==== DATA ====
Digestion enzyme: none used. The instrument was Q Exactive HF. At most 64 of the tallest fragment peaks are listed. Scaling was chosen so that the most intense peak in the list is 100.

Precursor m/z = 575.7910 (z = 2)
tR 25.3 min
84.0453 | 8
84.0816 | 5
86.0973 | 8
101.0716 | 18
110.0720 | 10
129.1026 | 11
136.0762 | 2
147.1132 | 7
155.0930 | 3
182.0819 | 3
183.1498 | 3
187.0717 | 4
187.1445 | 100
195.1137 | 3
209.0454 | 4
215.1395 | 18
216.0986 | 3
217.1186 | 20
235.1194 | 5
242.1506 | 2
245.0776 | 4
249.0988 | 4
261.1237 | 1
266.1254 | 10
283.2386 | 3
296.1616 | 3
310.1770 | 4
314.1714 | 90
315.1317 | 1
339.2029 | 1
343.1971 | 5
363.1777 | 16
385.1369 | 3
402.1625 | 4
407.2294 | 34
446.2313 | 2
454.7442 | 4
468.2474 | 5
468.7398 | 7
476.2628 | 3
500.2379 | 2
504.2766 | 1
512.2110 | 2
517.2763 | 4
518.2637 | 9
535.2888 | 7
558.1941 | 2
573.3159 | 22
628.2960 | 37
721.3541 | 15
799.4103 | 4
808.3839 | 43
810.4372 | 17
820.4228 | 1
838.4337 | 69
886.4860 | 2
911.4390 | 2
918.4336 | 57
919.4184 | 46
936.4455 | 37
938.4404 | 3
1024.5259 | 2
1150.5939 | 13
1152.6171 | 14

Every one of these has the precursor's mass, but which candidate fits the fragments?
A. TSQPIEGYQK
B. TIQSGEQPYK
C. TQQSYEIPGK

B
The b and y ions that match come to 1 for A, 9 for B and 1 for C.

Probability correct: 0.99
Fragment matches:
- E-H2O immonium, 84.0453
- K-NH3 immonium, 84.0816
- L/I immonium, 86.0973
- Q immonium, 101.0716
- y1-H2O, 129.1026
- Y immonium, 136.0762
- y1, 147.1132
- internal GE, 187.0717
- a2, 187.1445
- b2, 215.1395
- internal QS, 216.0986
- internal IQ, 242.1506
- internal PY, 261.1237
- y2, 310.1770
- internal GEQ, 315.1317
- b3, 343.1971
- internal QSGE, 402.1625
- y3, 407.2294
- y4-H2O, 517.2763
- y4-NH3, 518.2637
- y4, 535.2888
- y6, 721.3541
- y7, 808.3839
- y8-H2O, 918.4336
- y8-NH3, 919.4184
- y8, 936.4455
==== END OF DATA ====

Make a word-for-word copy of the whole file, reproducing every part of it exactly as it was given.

Digestion enzyme: none used. The instrument was Q Exactive HF. At most 64 of the tallest fragment peaks are listed. Scaling was chosen so that the most intense peak in the list is 100.

Precursor m/z = 575.7910 (z = 2)
tR 25.3 min
84.0453 | 8
84.0816 | 5
86.0973 | 8
101.0716 | 18
110.0720 | 10
129.1026 | 11
136.0762 | 2
147.1132 | 7
155.0930 | 3
182.0819 | 3
183.1498 | 3
187.0717 | 4
187.1445 | 100
195.1137 | 3
209.0454 | 4
215.1395 | 18
216.0986 | 3
217.1186 | 20
235.1194 | 5
242.1506 | 2
245.0776 | 4
249.0988 | 4
261.1237 | 1
266.1254 | 10
283.2386 | 3
296.1616 | 3
310.1770 | 4
314.1714 | 90
315.1317 | 1
339.2029 | 1
343.1971 | 5
363.1777 | 16
385.1369 | 3
402.1625 | 4
407.2294 | 34
446.2313 | 2
454.7442 | 4
468.2474 | 5
468.7398 | 7
476.2628 | 3
500.2379 | 2
504.2766 | 1
512.2110 | 2
517.2763 | 4
518.2637 | 9
535.2888 | 7
558.1941 | 2
573.3159 | 22
628.2960 | 37
721.3541 | 15
799.4103 | 4
808.3839 | 43
810.4372 | 17
820.4228 | 1
838.4337 | 69
886.4860 | 2
911.4390 | 2
918.4336 | 57
919.4184 | 46
936.4455 | 37
938.4404 | 3
1024.5259 | 2
1150.5939 | 13
1152.6171 | 14

Every one of these has the precursor's mass, but which candidate fits the fragments?
A. TSQPIEGYQK
B. TIQSGEQPYK
C. TQQSYEIPGK

B
The b and y ions that match come to 1 for A, 9 for B and 1 for C.

Probability correct: 0.99
Fragment matches:
- E-H2O immonium, 84.0453
- K-NH3 immonium, 84.0816
- L/I immonium, 86.0973
- Q immonium, 101.0716
- y1-H2O, 129.1026
- Y immonium, 136.0762
- y1, 147.1132
- internal GE, 187.0717
- a2, 187.1445
- b2, 215.1395
- internal QS, 216.0986
- internal IQ, 242.1506
- internal PY, 261.1237
- y2, 310.1770
- internal GEQ, 315.1317
- b3, 343.1971
- internal QSGE, 402.1625
- y3, 407.2294
- y4-H2O, 517.2763
- y4-NH3, 518.2637
- y4, 535.2888
- y6, 721.3541
- y7, 808.3839
- y8-H2O, 918.4336
- y8-NH3, 919.4184
- y8, 936.4455